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Cargo trikes nudge delivery trucks in Cambridge, Mass.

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"We're getting trucks off the road, that's one of our goals," says Brown. "Each time we make a delivery, we demonstrate ... that there's a better way – a system that is less expensive, better for their products, better for the environment, and for their community."

Actually there are many goals for this windmill tilter. An encounter in an Amsterdam coffee shop in 2005 – in which a local man regaled him with stories about his nation's bicycle culture, a place where politicians and even the queen ride regularly – set the wheels in motion.

The gentleman bluntly said the US had made a "bad habit" out of driving cars too much – when bicycling was so much more pleasant, Brown recalls.

An expert in helping people leave bad habits, he began pondering how he might help America quit its addiction to the "automobile habit." He might have a chance, he reasoned, if he could demonstrate for a capitalist society that it can be highly profitable to keep people fit, lessen dependence on oil, and help the environment.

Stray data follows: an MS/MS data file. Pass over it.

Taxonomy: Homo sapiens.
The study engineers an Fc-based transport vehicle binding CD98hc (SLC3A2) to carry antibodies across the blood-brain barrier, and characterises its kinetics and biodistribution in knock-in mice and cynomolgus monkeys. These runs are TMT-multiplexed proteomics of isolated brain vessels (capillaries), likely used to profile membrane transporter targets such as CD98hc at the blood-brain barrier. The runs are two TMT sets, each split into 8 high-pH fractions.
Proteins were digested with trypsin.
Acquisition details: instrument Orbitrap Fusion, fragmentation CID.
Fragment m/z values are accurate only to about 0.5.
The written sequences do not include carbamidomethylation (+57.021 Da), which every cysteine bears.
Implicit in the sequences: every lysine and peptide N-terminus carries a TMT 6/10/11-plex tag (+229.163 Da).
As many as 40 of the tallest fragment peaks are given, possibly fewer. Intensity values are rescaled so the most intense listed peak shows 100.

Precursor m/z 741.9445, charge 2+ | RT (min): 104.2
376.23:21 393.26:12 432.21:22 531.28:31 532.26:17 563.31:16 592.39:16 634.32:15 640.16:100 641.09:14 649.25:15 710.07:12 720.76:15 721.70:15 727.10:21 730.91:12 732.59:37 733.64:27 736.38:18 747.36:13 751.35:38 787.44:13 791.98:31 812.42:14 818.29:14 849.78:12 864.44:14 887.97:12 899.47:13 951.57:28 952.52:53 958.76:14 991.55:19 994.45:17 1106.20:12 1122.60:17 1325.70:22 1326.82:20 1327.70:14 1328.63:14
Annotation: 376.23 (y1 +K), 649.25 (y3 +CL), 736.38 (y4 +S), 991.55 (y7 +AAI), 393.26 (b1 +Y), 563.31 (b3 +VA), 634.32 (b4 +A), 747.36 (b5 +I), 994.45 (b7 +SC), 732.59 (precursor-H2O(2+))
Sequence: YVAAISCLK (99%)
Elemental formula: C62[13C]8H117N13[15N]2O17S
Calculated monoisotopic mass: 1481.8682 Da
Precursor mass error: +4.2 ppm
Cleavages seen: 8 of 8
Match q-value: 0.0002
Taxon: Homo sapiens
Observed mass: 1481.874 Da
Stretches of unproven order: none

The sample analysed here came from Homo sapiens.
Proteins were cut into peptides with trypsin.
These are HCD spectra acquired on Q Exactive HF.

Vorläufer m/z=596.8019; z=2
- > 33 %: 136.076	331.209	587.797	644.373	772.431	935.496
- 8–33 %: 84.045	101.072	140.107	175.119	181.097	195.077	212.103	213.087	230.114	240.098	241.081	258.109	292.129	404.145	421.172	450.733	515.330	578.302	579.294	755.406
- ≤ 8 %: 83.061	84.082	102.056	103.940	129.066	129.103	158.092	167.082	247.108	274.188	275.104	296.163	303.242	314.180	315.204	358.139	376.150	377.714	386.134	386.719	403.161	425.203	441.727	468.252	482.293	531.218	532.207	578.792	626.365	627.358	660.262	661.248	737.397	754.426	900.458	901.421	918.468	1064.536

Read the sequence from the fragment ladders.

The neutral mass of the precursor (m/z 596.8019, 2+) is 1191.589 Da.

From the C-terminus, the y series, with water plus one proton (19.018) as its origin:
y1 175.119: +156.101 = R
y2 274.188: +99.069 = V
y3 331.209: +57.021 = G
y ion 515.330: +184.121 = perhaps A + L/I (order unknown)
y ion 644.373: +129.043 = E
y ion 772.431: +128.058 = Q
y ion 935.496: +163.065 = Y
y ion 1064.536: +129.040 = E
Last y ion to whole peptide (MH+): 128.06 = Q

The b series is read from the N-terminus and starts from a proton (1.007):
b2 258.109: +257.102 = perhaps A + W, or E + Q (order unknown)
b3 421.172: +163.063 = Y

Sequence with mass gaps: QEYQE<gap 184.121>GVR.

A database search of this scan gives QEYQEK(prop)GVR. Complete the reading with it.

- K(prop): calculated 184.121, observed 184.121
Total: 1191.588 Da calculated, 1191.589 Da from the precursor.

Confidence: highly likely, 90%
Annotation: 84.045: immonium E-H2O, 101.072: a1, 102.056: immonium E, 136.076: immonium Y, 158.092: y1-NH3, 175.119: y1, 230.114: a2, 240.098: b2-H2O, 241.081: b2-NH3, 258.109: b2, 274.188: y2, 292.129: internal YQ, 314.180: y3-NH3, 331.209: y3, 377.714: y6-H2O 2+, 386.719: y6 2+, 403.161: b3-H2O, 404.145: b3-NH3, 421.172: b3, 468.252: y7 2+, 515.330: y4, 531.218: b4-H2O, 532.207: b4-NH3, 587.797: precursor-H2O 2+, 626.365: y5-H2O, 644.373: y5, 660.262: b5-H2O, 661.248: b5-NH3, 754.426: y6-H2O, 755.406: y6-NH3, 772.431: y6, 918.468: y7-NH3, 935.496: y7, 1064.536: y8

Research led him to a British company, Cycles Maximus, that makes commercial trikes used by the government to deliver the Royal Mail. One of their trikes' key features is an electric-assist. It allows even diminutive riders to haul 800 pounds up hill – and zip away from a stop at the pace of a car. It doesn't replace pedaling: the driver must pedal for the assist to work.

That effort is a key point for Brown. Whether delivering pies, chocolates, organic produce, or green building products, NAP's ultimate motive is to show people bicycles are a great way to stay fit, as well as break the internal-combustion stranglehold.

"It's almost like cars are the sea within which we live and we're so attached to them, it's so habitual," he says. "We are trying to lead the way, to set an example about how to get away from cars altogether."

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